On the other hand, BofA also warned of slowing manufacturing as the US, one of Japan’s main trading partners, is forecast to go into recession. Risks from inflation may serve as strains on Japan’s economic recovery.
Netherlands-based ING Group forecast the country’s GDP to grow by 1.2% in 2022, 1.3% in 2023 and 0.9% in 2024.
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Fitch Ratings forecast Japan's GDP to grow 1.7% in 2022, 1.3% in 2023 and 1.1% in 2024.
The firm wrote on 15 September:
Risks of rising inflation
In the latest Japan interest rate news, the annual CPI inflation for all items in Japan rose 3% in August 2022, according to data from Statistics of Japan, crossing the BoJ’s inflation target of 2%. In comparison, the country’s annual CPI was -0.4% in August 202.
Electricity and gas for households registered the biggest jump of 21.5% and 20.1%, respectively. Japan is a net importer of oil and natural gas, whose prices have hit record highs amid Russia’s invasion of Ukraine.
Food inflation in August surged to 4.7%, compared to a fall of 1.1% in August 2021.
In its monetary policy statement on 22 September, the BoJ noted that inflation expectations have risen, given the latest CPI reading. In its July economic outlook, the median forecast of the Monetary Policy Board expected the inflation rate, excluding fresh food, to average 2.3% in fiscal year 2022, higher than April’s estimate of 1.9%. Inflation was expected to ease to 1.4% in 2023 and 1.3% in 2024.
BofA forecast Japan’s CPI to average 1.9% in 2022, 1.5% in 2023 and 1.3% in 2024.
ING projected Japan’s inflation to average 2.3% in 2022, 1.6% in 2023 and 1.1% in 2024.
Fitch Ratings expected inflation in Japan to peak at 3% in 2022, 1.3% in 2023 and 1.1% in 2024.
Weakening USD/JPY – time to raise the rate?
In Q2 and Q3 2022, the US dollar’s exchange rate strengthened against the Japanese yen (USD/JPY) due to widening differential between BoJ and Fed policy rates.
The yen briefly hit 145 – a level not seen since 1998 – following the BoJ’s decision to keep its ultra-low policy rate.
As of 22 September, the pair was trading around the 142 level, following an intervention in foreign currency markets by the Japanese government.
The move sent the USD down to around 140.3 yen after trading over 1% higher on the BoJ’s decision to stick to its loose policy stance.
Analysts, however, are doubtful that the move will sufficiently halt the yen’s prolonged slide.
Stuart Cole, head macro economist at Equiti Capital in London, told Reuters:
Fitch Ratings has forecast USD/JPY to steady at 135 in 2022 and 2023, before dropping to 125 in 2024. The firm commented on 15 September:
BofA expected the USD/JPY to average 127 by December 2022 and 120 by June 2023, remaining at that level until December 2023. The currency pair was expected to hit 121 and 124 by March and June 2024, respectively.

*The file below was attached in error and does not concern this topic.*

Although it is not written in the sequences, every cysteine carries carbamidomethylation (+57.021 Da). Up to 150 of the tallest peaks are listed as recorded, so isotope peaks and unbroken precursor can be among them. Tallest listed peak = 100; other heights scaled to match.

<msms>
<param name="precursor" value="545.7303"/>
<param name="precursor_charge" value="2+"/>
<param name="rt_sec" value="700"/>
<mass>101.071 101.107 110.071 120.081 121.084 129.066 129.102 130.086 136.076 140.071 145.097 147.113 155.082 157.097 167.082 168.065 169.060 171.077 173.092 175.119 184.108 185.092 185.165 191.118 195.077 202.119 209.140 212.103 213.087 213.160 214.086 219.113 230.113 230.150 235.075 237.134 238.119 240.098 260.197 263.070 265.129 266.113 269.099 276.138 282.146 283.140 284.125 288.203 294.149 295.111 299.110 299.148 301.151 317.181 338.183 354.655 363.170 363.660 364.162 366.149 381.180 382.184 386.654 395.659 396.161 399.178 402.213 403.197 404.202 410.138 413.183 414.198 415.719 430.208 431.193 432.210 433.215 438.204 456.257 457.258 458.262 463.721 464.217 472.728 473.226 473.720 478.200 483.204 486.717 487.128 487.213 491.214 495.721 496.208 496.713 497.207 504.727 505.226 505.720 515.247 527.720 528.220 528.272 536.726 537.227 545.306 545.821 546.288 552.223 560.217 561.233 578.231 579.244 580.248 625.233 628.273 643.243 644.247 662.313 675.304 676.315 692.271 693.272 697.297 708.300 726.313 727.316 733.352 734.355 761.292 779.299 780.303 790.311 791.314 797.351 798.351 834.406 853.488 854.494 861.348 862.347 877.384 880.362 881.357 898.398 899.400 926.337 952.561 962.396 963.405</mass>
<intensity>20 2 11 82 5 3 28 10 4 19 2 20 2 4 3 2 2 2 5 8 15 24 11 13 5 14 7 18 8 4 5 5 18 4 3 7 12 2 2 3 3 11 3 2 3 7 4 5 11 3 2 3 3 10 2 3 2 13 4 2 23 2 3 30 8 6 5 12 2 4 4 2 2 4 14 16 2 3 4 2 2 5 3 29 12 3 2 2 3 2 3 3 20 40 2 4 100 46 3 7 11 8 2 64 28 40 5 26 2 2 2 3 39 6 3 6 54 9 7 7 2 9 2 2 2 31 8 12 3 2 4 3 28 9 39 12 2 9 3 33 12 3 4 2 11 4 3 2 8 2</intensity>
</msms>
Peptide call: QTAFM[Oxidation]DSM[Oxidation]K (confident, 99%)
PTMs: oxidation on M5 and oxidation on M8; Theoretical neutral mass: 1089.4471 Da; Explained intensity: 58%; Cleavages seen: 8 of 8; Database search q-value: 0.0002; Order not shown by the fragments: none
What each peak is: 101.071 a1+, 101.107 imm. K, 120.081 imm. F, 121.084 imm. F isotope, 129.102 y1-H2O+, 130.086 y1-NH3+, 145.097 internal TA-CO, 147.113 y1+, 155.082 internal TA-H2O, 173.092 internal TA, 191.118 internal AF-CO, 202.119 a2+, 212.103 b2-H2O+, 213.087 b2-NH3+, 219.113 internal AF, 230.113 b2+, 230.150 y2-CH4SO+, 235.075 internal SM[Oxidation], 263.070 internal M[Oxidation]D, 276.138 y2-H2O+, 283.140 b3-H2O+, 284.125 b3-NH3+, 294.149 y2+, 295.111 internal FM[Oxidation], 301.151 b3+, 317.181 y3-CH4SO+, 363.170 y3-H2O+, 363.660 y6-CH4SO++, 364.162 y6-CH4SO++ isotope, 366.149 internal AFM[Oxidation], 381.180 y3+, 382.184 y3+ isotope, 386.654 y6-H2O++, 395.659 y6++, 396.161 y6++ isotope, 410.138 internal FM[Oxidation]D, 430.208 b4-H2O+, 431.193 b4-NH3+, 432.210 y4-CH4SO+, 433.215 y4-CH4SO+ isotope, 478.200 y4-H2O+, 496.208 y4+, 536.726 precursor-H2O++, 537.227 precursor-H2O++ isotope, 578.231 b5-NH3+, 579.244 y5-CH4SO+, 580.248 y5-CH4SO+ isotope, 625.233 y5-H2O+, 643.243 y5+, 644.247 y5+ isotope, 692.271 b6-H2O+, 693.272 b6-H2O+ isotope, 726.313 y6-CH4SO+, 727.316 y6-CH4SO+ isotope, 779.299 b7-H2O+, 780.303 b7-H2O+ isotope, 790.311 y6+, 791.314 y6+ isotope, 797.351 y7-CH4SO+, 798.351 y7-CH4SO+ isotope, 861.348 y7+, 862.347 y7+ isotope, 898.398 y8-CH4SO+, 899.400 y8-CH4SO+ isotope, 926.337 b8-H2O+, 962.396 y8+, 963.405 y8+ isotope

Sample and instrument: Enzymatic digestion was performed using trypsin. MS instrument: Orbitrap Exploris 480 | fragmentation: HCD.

The BofA wrote:
Japan’s interest rate outlook for 2022 and beyond
As the yen continues to depreciate, and the inflation rate is expected to accelerate in the coming months, what are analysts’ forecasts for Japan's interest rate in 5 years?
Fitch Ratings and ING expected the Bank of Japan interest rate would remain unchanged at -0.1% until the end of 2024.
BofA expected the Bank of Japan to hold the ultra-loose policy rate through the remainder of Governor Haruhiko Kuroda’s tenure, and any policy normalisation would be delayed until new leadership came in after April 2023, despite pressure from the weaker yen.
In a 3 August note, CIBC Capital Markets said that it also did not expect the BoJ to reverse its ultra-low rates until Kuroda's successor takes office after Q1 2023.
Analysts did not provide a Japanese interest rate forecast beyond 2024 due to uncertainty after BoJ’s leadership change the following year.
The bottom line
Analysts quoted in this article were all in the opinion that the BoJ was unlikely to abandon or adjust its ultra-loose policy rate until Governor Kuroda’s tenure ends in Q1 2023.
Keep in mind that analysts' opinions and forecasts can often be wrong. Forecasts should not be used in place of your own research. Always conduct your own due diligence before trading or investing. And never invest or trade money that you cannot afford to lose
Will the Bank of Japan increase interest rates?
Analysts believe the Bank of Japan is unlikely to increase its ultra-loose policy rate until Governor Kuroda's term expires in the first quarter of 2023. However, analysts are often wrong in their projections and forecasts. Remember to always do your own research.
How long has Japan had 0% interest rates?
Japan has kept interest rates at 0% since the global financial crisis in 2008.
What is Japan's current interest rate?
Japan’s current interest rate is -0.10% which has been in place since January 2016.